If you become a Christian and let it be known, non-Christians around you will mock you and call you a holy roller!
They will question your motives, your need for God.
They will be waiting for you to fall into some sin, so that they can laugh about it:
“We knew you were no different. Christians are a bunch of hypocrites!”
Your commitment to Christ threatens their godless lifestyle.
If anger and ridicule don’t work, the enemy gets more aggressive.
In verses 7-9 this is exactly what we see.
Escalation of the opposition.
A common enemy and a common cause brought four different groups together to stop the work on the walls of Jerusalem.
The city was now completely surrounded by enemies!
To the north were Sanballat and the Samaritans;
to the east, Tobiah and the Ammonites;
to the south, Geshem and the Arabs;
and to the west, the Ashdodites.
The pressures were not only external though.
We see from the text that there was a spirit of discouragement that came amongst the people.
Nehemiah 4:10 ESV
10 In Judah it was said, “The strength of those who bear the burdens is failing. There is too much rubble. By ourselves we will not be able to rebuild the wall.”
The people were wearing out and the piles of rubbish didn’t seem to be diminishing.
They had lost their earlier heart for the work that had resulted in the wall rapidly being built to the halfway mark
The wall was approaching half its height.
Satan knows that the halfway point in any work is the most effective time to strike.
When a new project begins, there is plenty of enthusiasm. “Let’s arise and build! Let’s do it!”
If you get over the midway hump and see the completion drawing near, there is another surge of enthusiasm.
“We’re almost there! Let’s get it done!”
But right in the middle of things, exhaustion and discouragement set in.
People have lost the initial zeal and all they can see are the piles of rubble still waiting to be removed.
They feel like quitting.
The same thing is true in your walk with God.
When you first trust in the Lord, you are normally on fire for the Lord, it’s exciting.
We are going to live our lives for Jesus!
We are going to conquer sin in our lives.
We’re going to win the world for Christ!”
Every Bible study you go to seems fresh and challenging.
Your times in the Word and in prayer are rich with new discoveries.
You just can’t get enough of it.
But somewhere down the line, the newness wears off.
You begin to notice the piles of rubble in your own life and in the church,
problems and sins that just don’t seem to go away.
You begin to grow weary, wondering if all your efforts are making any difference for the cause of Christ.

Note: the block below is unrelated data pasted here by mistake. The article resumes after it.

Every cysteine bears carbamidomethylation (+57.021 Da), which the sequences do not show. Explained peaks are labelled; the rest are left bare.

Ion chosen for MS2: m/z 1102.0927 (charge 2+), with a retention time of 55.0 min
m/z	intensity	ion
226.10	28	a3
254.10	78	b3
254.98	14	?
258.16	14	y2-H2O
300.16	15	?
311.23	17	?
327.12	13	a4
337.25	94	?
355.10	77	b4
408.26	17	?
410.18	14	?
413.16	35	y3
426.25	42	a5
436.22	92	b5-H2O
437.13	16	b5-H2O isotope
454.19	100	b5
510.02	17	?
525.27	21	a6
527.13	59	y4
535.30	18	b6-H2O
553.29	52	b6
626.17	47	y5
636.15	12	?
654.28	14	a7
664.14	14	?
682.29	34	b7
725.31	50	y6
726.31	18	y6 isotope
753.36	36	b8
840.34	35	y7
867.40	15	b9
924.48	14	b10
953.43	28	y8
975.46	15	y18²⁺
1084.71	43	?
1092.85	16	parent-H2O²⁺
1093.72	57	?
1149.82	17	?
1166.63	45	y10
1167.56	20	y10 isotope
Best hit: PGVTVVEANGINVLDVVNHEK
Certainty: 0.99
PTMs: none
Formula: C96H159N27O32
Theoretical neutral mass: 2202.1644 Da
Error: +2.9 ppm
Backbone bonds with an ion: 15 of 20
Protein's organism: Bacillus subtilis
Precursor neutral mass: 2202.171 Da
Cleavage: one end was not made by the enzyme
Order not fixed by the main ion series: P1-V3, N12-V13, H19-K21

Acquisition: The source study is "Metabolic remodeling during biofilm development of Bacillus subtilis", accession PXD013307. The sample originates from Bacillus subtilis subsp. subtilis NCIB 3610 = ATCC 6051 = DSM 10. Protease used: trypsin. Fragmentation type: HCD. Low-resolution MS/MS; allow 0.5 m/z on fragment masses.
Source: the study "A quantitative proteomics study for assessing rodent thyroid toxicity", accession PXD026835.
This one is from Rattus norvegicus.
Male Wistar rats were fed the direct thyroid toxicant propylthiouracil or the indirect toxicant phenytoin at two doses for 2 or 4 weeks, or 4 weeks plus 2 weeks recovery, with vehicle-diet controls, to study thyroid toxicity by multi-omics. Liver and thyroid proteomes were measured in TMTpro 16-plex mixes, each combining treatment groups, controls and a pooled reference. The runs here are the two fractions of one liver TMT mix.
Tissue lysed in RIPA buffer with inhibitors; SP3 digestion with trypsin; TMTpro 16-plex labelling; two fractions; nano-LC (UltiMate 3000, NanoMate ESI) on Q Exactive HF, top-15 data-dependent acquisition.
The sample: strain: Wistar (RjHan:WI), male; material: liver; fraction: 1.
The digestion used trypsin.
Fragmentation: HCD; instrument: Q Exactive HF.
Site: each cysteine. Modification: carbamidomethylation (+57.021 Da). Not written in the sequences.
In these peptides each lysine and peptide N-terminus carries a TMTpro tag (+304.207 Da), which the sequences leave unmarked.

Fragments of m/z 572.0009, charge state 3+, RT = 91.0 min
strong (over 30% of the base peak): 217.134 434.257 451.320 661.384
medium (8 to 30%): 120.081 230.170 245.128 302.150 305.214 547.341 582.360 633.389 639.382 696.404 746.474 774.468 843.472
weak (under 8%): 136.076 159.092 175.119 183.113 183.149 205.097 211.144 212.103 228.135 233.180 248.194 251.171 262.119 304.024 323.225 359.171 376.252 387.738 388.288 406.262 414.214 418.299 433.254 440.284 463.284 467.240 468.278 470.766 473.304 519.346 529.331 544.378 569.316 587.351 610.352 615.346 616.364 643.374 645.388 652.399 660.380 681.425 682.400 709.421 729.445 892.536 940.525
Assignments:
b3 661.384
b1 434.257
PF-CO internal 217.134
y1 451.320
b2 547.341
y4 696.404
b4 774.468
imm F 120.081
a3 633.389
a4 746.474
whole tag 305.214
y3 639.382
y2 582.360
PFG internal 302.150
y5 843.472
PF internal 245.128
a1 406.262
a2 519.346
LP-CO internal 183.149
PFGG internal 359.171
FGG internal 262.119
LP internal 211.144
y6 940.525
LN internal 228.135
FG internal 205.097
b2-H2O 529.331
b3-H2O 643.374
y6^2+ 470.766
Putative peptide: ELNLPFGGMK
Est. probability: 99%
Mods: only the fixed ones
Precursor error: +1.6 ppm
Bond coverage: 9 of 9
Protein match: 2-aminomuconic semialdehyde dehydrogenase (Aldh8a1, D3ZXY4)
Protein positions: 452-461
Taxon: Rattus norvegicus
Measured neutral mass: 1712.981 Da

Your weariness leads you to discouragement.
It can begin to feel as if our strength is failing.
Satan doesn’t end there.
It is normally at that point that other influences arise.
Nehemiah 4:12 ESV
12 At that time the Jews who lived near them came from all directions and said to us ten times, “You must return to us.”
These people were not involved in the work of rebuilding the wall.
That is significant!
They lived near the enemy, and thus were constantly exposed to his negative attacks on the work.
And, they weren’t involved personally in the work.
So they were hearing negative reports and threats and they didn’t know firsthand what God was doing in Jerusalem.
They came repeatedly (“ten times” is a Hebrew expression meaning “over and over”) to warn Nehemiah and those working on the wall, “They will come up against us from every place where you may turn.”
All of this brings in a spirit of fear.
Fear is the cumulative effect of all of the above factors (4:14).
Nehemiah’s message to the people in verse 14 was do not be afraid!
The people had seen the enemy’s anger and had heard their mockery and threats.
They were wearing down through exhaustion.
Then they repeatedly heard gloom and doom from their fellow Jews who lived near the enemy.
Nehemiah saw their fear and exhorted them not to be afraid.
Satan uses fear to paralyze God’s people and keep them from attempting anything significant for the Lord.
Maybe it’s a fear of failure.
In building lives, impacting souls, and glorifying God, there is much for us to do an learn.
Perhaps when it comes to bible study, you’ve never done it before, and you don’t know if you can do it.
So you dong’t join with other believers because you don’t want to feel embarrassed.
Maybe it’s a fear of rejection.
If you try it, others will think you’re a fanatic and stand off from you.
It may be a fear of conflict.
If you do what God wants you to do, you know that you’ll catch flak.
So, you back off.
These are some of the tactics that Satan uses to oppose God’s work both in projects that people undertake in advancing the Lord’s work
and in individual hearts that want to advance spiritually.
How should we respond to such opposition?
Nehemiah’s response to this is consistent with his other responses.
Prayer and planning.
Nehemiah 4:9 ESV
9 And we prayed to our God and set a guard as a protection against them day and night.
Nehemiah 4:13–14 ESV